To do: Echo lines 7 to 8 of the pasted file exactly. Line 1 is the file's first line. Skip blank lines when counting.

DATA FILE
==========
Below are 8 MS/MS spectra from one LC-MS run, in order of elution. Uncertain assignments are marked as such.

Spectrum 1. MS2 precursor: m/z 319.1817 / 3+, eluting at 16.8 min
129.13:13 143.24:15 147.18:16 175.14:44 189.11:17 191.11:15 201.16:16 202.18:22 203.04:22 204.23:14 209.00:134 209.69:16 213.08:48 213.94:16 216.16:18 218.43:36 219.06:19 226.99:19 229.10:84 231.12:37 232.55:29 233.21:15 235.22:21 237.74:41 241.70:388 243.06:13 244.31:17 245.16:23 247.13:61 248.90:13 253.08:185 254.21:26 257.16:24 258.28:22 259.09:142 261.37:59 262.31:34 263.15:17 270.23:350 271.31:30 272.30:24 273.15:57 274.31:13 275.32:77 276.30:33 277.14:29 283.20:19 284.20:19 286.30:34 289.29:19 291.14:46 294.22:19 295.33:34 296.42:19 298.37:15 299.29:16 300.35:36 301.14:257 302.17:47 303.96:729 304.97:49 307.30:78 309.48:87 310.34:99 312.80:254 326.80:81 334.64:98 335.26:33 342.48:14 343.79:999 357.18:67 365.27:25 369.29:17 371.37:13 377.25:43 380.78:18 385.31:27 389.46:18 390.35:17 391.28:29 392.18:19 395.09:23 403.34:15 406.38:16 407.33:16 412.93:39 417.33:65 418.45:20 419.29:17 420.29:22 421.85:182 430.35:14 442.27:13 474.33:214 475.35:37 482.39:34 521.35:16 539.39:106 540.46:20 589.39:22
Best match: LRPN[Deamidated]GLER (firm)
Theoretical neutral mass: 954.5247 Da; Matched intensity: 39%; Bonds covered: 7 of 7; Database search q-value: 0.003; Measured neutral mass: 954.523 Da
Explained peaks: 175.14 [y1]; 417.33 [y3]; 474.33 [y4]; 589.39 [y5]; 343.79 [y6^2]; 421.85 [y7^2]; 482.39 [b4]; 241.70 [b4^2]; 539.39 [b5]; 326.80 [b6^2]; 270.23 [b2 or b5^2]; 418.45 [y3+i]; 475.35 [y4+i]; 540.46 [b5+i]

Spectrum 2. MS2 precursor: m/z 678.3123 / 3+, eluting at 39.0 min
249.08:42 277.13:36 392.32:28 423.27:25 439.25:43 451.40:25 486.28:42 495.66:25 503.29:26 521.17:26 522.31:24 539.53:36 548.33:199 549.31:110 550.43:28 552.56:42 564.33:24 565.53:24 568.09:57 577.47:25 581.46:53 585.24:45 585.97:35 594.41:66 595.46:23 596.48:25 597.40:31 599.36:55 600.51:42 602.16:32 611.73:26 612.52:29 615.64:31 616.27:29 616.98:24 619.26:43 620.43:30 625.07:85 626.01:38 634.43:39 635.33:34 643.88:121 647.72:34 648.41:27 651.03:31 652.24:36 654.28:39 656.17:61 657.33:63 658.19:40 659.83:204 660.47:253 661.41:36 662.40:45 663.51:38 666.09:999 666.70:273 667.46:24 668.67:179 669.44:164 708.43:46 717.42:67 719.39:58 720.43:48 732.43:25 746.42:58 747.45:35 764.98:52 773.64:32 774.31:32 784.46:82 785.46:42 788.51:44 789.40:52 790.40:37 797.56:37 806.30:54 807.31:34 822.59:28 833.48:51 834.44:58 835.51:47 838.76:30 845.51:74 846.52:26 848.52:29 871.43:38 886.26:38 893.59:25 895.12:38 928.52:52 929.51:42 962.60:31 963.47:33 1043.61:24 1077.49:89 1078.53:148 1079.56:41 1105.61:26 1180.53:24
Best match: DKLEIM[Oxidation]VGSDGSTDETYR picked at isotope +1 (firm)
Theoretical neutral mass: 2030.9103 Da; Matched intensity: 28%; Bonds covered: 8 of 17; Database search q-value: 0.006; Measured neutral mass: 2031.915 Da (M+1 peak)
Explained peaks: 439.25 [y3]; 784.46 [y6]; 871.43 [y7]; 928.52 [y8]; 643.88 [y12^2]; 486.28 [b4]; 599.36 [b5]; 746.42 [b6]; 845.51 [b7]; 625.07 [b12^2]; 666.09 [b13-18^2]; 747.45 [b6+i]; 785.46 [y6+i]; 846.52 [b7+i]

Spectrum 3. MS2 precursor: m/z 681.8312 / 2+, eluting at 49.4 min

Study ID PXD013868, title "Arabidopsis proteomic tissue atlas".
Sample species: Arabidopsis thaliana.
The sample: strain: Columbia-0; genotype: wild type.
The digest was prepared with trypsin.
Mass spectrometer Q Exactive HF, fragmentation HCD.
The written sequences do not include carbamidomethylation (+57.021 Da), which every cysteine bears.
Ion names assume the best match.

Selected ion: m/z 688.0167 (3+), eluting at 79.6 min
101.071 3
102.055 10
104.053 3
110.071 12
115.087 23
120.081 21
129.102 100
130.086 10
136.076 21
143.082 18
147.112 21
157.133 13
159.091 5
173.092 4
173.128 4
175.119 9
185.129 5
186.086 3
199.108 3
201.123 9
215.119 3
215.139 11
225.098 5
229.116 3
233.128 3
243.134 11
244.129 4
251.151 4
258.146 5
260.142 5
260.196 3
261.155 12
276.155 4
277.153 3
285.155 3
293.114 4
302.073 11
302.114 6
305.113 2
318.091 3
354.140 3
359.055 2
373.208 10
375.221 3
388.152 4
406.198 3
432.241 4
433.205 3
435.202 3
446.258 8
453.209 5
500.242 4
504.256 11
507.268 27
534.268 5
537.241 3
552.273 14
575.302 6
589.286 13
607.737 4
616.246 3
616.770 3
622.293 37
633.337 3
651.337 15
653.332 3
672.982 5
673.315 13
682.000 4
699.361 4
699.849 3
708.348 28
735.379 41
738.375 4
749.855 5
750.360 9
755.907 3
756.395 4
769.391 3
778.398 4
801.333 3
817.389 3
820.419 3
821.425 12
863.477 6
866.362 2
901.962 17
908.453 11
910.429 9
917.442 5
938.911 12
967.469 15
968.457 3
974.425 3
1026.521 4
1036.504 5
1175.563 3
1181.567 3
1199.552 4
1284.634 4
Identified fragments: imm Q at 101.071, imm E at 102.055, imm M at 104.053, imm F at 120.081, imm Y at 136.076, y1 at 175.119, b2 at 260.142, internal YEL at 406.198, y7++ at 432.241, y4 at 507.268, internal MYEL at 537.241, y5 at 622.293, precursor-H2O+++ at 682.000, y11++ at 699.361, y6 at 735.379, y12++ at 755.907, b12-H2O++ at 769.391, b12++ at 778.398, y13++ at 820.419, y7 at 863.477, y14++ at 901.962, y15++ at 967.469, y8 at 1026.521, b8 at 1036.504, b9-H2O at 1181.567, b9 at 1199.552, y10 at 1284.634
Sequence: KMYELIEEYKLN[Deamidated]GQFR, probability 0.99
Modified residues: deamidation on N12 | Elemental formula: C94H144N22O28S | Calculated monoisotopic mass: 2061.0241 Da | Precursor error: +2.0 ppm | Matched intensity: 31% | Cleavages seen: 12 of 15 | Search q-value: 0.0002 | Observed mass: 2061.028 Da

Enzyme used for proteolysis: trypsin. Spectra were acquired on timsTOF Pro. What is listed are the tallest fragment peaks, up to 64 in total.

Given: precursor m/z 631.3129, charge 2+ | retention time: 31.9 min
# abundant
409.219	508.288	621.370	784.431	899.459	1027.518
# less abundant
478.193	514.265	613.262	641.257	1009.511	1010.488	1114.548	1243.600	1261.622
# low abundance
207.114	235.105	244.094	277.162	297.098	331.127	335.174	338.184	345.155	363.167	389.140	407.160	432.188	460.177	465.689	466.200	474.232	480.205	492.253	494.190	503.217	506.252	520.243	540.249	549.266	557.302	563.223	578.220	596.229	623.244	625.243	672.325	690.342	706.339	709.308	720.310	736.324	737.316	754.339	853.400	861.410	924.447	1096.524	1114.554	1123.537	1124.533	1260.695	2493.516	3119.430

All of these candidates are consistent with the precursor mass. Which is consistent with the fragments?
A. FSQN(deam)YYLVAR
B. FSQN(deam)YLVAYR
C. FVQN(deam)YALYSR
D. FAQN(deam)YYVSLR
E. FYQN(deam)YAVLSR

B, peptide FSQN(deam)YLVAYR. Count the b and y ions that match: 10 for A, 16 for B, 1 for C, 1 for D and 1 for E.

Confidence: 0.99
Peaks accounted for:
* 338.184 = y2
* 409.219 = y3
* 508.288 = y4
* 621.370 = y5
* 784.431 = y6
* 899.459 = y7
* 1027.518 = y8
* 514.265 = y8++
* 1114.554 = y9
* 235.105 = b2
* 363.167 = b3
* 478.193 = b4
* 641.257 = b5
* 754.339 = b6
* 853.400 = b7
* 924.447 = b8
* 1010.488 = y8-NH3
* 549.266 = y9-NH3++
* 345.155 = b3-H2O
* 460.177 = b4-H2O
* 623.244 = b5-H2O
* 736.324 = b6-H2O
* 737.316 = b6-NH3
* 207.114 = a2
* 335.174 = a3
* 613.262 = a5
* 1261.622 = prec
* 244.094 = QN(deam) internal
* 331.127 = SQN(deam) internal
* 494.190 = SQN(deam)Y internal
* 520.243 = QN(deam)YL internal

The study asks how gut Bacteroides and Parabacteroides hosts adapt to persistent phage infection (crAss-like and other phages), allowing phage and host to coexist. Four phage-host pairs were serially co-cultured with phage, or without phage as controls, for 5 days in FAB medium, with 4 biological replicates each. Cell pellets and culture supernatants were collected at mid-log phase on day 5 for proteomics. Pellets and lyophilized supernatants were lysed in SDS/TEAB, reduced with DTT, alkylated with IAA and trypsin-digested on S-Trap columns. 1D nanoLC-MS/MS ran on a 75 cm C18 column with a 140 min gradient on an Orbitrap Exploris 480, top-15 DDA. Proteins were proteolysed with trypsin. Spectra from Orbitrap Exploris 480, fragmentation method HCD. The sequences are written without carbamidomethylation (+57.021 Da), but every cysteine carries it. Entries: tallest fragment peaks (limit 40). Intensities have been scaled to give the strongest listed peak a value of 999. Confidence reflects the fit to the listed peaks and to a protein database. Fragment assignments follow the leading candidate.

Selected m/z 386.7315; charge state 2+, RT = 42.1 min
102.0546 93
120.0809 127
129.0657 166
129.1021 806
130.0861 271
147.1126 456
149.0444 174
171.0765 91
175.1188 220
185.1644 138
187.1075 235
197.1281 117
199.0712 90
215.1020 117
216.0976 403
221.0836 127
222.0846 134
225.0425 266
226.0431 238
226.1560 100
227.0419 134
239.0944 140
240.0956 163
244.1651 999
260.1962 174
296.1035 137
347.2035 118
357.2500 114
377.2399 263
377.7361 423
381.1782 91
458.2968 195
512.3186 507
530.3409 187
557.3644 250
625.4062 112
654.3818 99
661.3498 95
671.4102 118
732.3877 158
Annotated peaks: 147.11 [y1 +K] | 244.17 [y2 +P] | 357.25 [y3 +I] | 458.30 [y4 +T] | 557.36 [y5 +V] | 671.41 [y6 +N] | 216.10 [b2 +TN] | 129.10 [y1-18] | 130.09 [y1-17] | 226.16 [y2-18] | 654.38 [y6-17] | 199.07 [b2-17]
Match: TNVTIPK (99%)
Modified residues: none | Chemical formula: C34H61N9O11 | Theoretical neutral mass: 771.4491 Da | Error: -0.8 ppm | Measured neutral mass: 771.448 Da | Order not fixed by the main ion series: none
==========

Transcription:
Spectrum 2. MS2 precursor: m/z 678.3123 / 3+, eluting at 39.0 min
249.08:42 277.13:36 392.32:28 423.27:25 439.25:43 451.40:25 486.28:42 495.66:25 503.29:26 521.17:26 522.31:24 539.53:36 548.33:199 549.31:110 550.43:28 552.56:42 564.33:24 565.53:24 568.09:57 577.47:25 581.46:53 585.24:45 585.97:35 594.41:66 595.46:23 596.48:25 597.40:31 599.36:55 600.51:42 602.16:32 611.73:26 612.52:29 615.64:31 616.27:29 616.98:24 619.26:43 620.43:30 625.07:85 626.01:38 634.43:39 635.33:34 643.88:121 647.72:34 648.41:27 651.03:31 652.24:36 654.28:39 656.17:61 657.33:63 658.19:40 659.83:204 660.47:253 661.41:36 662.40:45 663.51:38 666.09:999 666.70:273 667.46:24 668.67:179 669.44:164 708.43:46 717.42:67 719.39:58 720.43:48 732.43:25 746.42:58 747.45:35 764.98:52 773.64:32 774.31:32 784.46:82 785.46:42 788.51:44 789.40:52 790.40:37 797.56:37 806.30:54 807.31:34 822.59:28 833.48:51 834.44:58 835.51:47 838.76:30 845.51:74 846.52:26 848.52:29 871.43:38 886.26:38 893.59:25 895.12:38 928.52:52 929.51:42 962.60:31 963.47:33 1043.61:24 1077.49:89 1078.53:148 1079.56:41 1105.61:26 1180.53:24